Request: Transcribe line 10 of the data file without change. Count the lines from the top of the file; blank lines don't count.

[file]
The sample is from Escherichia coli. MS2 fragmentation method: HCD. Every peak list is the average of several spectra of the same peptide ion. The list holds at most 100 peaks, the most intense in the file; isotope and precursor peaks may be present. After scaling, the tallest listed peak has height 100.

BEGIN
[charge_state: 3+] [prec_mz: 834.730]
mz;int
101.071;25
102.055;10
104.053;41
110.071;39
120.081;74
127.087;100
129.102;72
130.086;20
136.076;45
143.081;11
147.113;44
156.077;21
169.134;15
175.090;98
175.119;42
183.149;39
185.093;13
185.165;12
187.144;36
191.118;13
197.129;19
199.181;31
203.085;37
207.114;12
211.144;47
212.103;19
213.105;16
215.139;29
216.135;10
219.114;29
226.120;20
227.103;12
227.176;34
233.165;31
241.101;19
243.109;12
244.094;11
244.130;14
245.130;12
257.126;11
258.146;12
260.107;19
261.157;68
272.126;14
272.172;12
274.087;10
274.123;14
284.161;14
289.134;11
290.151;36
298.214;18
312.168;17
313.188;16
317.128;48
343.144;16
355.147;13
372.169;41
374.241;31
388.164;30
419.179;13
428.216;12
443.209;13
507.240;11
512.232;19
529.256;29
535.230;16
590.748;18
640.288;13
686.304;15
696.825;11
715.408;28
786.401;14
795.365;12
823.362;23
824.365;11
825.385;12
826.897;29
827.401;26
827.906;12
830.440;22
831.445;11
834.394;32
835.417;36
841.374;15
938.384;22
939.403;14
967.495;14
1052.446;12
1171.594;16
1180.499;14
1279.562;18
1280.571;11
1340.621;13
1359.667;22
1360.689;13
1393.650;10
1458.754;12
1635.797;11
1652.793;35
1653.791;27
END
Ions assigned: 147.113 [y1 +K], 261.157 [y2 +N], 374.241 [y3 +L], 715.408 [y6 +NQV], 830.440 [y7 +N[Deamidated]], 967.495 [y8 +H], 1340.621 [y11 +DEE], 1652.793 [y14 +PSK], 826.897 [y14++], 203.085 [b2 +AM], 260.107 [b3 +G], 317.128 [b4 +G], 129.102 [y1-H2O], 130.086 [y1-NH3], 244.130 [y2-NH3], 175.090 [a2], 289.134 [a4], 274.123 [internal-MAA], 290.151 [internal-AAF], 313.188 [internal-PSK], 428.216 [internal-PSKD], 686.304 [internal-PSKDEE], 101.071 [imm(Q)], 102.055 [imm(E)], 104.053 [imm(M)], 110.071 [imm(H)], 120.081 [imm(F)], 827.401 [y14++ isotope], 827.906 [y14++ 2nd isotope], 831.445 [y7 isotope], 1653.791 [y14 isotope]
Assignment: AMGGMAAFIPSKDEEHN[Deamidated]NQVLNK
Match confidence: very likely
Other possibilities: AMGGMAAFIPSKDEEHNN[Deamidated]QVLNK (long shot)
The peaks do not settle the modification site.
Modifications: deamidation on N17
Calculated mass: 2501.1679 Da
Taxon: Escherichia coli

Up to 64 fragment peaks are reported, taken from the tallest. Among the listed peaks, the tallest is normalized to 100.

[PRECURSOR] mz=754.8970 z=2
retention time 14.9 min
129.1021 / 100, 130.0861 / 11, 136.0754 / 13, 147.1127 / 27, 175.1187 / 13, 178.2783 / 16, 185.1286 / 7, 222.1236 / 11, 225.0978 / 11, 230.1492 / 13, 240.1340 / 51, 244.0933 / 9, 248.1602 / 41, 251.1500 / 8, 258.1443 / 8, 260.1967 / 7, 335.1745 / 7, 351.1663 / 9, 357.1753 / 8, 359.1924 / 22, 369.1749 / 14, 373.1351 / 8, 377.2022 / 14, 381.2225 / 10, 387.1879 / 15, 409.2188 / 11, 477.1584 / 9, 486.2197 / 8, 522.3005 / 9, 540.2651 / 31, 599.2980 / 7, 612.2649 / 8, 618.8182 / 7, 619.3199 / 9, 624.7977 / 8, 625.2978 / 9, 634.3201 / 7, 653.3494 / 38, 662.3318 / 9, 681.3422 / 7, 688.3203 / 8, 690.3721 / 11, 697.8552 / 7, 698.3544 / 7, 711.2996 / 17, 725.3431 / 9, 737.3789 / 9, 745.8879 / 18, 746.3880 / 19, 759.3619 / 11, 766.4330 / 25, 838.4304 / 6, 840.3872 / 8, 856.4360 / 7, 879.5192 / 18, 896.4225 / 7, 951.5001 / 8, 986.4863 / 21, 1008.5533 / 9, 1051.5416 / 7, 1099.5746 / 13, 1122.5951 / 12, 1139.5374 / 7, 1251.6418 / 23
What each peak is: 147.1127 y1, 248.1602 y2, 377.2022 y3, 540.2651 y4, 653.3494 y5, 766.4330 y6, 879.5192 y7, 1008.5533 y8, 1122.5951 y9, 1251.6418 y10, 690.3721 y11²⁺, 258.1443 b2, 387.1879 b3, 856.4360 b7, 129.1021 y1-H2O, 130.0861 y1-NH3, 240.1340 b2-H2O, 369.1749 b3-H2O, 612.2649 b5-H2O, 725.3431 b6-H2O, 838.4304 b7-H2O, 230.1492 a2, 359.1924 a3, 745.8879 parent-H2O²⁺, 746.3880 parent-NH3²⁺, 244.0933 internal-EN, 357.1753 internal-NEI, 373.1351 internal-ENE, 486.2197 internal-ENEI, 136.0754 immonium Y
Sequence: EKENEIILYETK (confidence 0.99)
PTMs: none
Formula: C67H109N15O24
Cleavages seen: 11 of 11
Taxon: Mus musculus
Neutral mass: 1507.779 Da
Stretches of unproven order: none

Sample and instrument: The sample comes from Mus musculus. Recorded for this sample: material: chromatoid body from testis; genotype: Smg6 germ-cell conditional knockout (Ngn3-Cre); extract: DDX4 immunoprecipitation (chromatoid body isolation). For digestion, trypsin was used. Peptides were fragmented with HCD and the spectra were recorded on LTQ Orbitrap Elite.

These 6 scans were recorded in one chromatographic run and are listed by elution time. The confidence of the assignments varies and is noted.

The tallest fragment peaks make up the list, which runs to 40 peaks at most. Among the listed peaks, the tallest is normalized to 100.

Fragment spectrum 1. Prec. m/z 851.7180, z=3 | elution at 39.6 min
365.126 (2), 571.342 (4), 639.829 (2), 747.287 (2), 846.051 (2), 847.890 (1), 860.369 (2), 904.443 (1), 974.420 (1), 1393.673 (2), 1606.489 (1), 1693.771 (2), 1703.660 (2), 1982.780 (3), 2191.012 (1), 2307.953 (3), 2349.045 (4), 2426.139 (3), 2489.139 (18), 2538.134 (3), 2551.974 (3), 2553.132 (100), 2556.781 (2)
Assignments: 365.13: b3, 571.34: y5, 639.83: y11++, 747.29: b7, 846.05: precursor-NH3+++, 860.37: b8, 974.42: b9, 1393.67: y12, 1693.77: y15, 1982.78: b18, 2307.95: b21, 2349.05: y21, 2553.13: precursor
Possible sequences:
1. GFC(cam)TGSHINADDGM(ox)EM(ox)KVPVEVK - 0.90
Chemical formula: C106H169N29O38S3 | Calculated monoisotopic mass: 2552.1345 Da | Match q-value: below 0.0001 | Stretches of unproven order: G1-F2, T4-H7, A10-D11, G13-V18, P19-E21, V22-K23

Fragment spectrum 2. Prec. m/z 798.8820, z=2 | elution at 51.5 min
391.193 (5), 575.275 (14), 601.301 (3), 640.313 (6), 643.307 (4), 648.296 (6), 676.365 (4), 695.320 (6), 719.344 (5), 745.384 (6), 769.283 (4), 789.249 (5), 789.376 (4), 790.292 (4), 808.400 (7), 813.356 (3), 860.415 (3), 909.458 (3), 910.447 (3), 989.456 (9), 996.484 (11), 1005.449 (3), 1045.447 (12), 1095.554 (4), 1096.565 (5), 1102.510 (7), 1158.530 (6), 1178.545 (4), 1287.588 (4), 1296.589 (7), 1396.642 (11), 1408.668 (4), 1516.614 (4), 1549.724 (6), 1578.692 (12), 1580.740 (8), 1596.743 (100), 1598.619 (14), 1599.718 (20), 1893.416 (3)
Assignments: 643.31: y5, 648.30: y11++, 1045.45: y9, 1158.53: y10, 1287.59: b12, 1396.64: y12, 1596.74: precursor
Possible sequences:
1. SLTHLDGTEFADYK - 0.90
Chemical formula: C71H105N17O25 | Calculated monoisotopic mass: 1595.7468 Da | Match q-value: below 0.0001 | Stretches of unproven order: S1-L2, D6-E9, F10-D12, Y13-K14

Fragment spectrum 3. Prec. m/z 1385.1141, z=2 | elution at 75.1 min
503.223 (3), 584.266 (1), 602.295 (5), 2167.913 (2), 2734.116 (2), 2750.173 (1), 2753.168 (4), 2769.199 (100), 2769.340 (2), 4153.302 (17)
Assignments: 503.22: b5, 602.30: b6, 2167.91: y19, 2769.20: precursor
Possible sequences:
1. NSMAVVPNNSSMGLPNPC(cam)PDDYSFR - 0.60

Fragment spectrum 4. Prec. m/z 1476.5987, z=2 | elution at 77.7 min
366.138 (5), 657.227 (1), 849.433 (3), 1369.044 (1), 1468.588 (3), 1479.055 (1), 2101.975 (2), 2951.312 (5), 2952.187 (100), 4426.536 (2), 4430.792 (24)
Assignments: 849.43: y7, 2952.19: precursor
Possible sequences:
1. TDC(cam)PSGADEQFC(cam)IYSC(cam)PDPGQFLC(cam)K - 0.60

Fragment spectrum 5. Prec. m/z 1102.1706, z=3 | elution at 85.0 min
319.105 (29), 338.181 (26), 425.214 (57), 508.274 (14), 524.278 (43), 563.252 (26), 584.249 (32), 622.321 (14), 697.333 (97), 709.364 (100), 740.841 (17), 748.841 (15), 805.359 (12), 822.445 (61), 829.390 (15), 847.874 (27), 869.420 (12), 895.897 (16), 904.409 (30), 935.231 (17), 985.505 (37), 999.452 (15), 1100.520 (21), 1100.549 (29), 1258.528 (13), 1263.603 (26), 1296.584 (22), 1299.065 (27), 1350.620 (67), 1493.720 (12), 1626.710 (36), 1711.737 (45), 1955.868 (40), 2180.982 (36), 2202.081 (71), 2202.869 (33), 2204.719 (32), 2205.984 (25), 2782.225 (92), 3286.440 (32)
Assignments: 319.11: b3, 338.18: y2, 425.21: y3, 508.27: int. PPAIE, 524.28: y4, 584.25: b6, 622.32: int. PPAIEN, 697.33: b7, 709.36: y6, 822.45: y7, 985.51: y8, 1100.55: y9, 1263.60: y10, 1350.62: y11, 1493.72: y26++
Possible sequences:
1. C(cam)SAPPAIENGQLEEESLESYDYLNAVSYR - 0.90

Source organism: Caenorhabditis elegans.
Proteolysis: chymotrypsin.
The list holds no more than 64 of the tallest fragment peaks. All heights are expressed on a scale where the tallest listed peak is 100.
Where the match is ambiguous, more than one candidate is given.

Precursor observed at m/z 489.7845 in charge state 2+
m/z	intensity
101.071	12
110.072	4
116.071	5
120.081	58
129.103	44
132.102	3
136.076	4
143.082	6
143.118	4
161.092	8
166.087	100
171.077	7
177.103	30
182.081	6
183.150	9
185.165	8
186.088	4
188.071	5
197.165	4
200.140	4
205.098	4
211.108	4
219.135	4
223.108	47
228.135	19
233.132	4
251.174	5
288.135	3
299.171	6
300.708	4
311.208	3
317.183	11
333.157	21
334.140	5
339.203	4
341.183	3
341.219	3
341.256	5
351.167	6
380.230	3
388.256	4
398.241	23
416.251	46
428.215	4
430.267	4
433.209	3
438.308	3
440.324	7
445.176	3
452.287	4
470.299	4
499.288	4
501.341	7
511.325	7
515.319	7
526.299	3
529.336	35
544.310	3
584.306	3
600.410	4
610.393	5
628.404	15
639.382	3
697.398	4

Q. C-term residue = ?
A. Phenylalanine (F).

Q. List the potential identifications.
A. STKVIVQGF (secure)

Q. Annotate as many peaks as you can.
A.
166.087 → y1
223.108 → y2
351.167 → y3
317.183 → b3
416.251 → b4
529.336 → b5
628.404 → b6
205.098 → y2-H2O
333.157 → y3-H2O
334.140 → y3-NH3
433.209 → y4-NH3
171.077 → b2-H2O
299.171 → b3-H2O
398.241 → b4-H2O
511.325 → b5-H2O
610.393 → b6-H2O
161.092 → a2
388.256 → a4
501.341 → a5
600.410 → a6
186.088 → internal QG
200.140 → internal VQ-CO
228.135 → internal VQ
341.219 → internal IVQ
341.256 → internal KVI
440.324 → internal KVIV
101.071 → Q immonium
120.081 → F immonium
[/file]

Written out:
127.087;100